Vinnie_CrashPro Stock driver Greg Anderson shared his strong opinion of the Firebird International Raceway surface conditions at the recent NHRA Arizona Nationals with the ESPN television audience. However, the presentation of his tirade, which wasn't unjustified, appeared to imply that the Pro Stock drivers revolted and made demands to the NHRA to finish their eliminations at the upcoming Gatornationals.
It didn't quite happen that way.
Graham Light, NHRA senior vice-president of racing operations, and Dan Olson, director of Top Fuel and Funny Car racing, worked during qualifying to identify the problems that cause two Pro Stock cars to end up on their lids and give the rest of the field serious concerns. Said Anderson that Friday night, "They want to fix it as well, but they’re not sure what it is, either."


(No cars flipped, crashed, or hit the wall at the abbreviated Division 7 event, Rice said. However, he said, a Super Gas car rolled over during a test-and-tune session that Thursday, the day before the divisional event began.)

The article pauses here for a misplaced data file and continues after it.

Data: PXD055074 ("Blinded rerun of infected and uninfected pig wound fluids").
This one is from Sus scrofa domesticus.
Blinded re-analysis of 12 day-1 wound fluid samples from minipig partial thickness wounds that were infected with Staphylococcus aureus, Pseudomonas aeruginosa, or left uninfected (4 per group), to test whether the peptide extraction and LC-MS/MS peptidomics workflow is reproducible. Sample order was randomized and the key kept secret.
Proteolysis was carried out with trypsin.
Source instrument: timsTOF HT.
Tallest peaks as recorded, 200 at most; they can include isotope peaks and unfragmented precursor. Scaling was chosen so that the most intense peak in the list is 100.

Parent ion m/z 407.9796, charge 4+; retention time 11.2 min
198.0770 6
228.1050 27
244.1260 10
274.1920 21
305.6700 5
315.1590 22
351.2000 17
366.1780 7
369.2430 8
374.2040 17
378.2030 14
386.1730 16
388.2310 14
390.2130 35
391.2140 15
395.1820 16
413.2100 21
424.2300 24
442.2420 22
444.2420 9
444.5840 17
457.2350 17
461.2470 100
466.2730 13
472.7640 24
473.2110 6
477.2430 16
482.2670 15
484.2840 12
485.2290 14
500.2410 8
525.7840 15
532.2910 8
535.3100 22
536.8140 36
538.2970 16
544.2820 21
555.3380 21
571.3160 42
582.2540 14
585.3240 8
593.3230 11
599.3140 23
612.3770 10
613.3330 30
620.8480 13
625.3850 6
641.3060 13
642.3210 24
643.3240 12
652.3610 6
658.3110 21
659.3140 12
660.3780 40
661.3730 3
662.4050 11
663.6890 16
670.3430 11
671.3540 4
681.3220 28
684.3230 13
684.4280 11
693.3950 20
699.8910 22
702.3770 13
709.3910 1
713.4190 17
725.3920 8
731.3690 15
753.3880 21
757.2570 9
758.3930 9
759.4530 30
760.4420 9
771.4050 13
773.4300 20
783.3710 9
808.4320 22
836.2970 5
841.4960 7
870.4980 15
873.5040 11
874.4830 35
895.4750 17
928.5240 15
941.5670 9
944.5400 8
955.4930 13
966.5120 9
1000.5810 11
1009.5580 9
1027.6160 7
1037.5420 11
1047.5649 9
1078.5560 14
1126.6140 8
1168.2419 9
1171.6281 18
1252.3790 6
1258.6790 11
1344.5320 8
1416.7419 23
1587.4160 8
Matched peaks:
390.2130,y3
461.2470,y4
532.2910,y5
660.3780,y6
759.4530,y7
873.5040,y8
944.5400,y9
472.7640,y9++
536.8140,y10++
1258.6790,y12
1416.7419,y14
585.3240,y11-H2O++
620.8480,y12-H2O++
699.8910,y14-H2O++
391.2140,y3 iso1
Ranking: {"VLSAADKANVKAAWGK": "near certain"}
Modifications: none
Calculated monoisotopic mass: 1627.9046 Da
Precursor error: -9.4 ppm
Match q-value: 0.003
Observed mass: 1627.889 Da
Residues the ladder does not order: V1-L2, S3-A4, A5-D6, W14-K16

In postponing the Division 7 event, Rice issued a statement on behalf of NHRA, after receiving input from Allen and Firebird track manager Chuck Sunstrom. In part, the Saturday, Feb. 27 memo (posted on Drag RaceCentral.com) read:
"NHRA and Firebird officials have been working feverishly to correct a problem that was discovered during the NHRA Arizona Nationals and despite their best efforts have not been able to overcome the conditions. It was found on Friday that the wrong product of traction compound was sent to the track and was used to prepare the racetrack the last two weeks. Officials believe that this is the root of the problems with the racing surface.
"In the best interests of safety and concern for attending competitors, officials feel this is the best decision that can be made. The remainder of the event will continue at a later date that will be announced in the near future."